Casualties of The Civil War.

   Lesser battles are famous for their casualties.

   At Franklin, Tennessee, November 30, 1864, General Hood's Confederate lost over 6,000 of 21,000 effectives -most of them in about two hours. Six Confederate Generals died there.

   Hood lost about 8,000 men in his assault before Atlanta, July 22, 1864; Sherman's Union forces lost about 3,800.

   The small battle of Wilson's Creek, Missouri, August 10, 1861, was typical of the savagery of much of the war's fighting. The Union force of 5,400 men lost over 1,200; the Confederates, over 11,000 strong, lost about the same number.

   The first battle of Manassas/Bull Run, though famous as the first large engagement, was relatively light in cost: 2,708 for the Union, 1,981 for the Confederates.

    The casualty rolls struck home to families and regiments.

   The Confederate General, John B. Gordon, cited the case of the Christian family, of Christiansburg, Virginia, which suffered eighteen dead in the war.

   The 1st. Maine Heavy Artillery, in a charge at Petersburg, Virginia, June 18, 1864, sustained a "record" loss of the war - 635 of its 900 men within seven minutes.

   Another challenger is the 26th. North Carolina, which lost 714, of its 800 men at Gettysburg -in numbers and percentage the war's greatest losses. On the first day this regiment lost 584 dead and wounded, and when roll was called the next morning for G Company, one man answered, and he had been knocked unconscious by a shell burst the day before. This roll was called by a sergeant who lay on a stretcher with a severe leg wound.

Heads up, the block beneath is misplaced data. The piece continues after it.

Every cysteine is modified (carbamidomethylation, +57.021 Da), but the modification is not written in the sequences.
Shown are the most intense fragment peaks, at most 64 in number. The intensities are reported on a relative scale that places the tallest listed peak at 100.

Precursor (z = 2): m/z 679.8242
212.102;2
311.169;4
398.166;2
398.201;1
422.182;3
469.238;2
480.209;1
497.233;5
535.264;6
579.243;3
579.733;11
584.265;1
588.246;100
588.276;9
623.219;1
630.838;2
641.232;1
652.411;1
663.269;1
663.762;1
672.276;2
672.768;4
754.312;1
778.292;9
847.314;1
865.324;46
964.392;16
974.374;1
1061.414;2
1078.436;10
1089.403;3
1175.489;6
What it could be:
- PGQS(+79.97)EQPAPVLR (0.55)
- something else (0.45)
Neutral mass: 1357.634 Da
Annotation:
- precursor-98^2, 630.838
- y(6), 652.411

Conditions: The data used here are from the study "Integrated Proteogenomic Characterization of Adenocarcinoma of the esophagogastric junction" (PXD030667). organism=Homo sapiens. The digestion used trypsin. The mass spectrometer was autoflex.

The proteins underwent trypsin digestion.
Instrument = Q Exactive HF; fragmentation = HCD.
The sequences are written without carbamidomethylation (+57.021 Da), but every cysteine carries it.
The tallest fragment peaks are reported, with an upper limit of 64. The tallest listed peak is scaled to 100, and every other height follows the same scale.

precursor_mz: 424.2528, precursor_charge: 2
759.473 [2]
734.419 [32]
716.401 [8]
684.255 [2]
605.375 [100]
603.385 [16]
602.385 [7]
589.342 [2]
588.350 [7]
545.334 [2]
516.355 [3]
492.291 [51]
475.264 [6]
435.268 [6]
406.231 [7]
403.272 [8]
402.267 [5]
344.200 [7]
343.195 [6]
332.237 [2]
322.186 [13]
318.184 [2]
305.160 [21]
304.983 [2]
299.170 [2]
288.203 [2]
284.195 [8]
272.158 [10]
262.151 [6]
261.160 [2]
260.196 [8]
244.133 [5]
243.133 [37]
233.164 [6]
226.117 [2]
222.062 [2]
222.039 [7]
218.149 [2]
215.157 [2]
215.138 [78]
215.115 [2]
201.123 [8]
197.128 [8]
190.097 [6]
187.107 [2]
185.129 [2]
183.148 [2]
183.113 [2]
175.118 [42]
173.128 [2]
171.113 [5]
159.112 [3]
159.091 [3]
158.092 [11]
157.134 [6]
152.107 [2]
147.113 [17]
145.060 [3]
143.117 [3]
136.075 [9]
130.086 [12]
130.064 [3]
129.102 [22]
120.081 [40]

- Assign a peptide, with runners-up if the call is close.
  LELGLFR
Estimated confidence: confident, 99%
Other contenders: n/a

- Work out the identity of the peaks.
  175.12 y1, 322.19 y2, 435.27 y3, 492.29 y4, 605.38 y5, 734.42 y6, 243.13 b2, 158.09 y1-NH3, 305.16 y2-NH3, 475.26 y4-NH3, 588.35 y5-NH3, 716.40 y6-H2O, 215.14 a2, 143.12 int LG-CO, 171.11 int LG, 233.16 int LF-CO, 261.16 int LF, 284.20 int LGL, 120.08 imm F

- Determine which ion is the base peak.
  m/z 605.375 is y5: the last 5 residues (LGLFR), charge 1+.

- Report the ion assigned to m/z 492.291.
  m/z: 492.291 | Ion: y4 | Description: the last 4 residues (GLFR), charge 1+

The 24th. Michigan, a gallant Federal regiment which was in front of the North Carolinians on the first day, lost 362 of its 496 men.

   More than 3,000 horses were killed at Gettysburg, and one artillery battalion, the 9th. Massachusetts, lost 80 of its 88 animals in the Trostle farmyard.

   A brigade from Vermont lost 1,645 of its 2,100 men during a week of fighting in the Wilderness.

   The Irish Brigade, Union, had a total number of 7,000 during the war, and returned to New York in 1865 with 1,000. One company was down to seven men. The 69th. New York of this brigade lost 16 of 19 officers, and had 75% casualties among enlisted men.

   In the Irish Brigade, Confederate, from Louisiana, Company A dwindled from   men to 3 men and a officer in March, 1865. Company B went from 100 men to 2 men.

   Experts have pointed out that the famed Light Brigade at Balaklava lost only 36.7% of its men, and that at least 63 Union regiments suffered losses of more than half their strength, including the well known Iron Brigade (886 of 1,538 engaged).

   Many terrible casualty tolls were incurred in single engagements, like that of the Polish Regiment of Louisiana at Frayser's Farm during the Seven Days, where the outfit was cut to pieces and had to be consolidated with the 20th. Louisiana. In this action one company of the Poles lost 33 of 42 men.

   One authority reports that of 3,530 Indians who fought for the Union, 1,018 were killed, a phenomenally high rate. Of 178,975 Negro Union troops, this expert says, over 36,00 died.

Some regimental losses in battle:

Regiment Battle Strength Per. Cent
1st. Texas, CSA Antietam 226 82.30%
1st. Minnesota, US Gettysburg 262 82%
21st. Georgia, CSA Manassas 242 76%
141st. Pennsylvania, US Gettysburg 198 75.70%
101st. New York, US Manassas 168 73.80%
6th. Mississippi, CSA Shiloh 425 70.50%
25th. Massachusetts, US Cold Harbor 310 70%
36th. Wisconsin, US Bethesda Church 240 69%
20th. Massachusetts, US Fredericksburg 238 68.40%
8th. Tennessee, CSA Stone's River 444 68.70%
10th. Tennessee, CSA Chickamauga 328 68%
8th. Vermont, US Cedar Creek 156 67.90%
Palmetto Sharpshooters, CSA Frayser's Farm 215 67.70%
81st. Pennsylvania, US Fredericksburg 261 67.40%

   Scores of other regiments on both sides registered losses in single engagements of above 50%.

(Last Updated: 11/09/2010)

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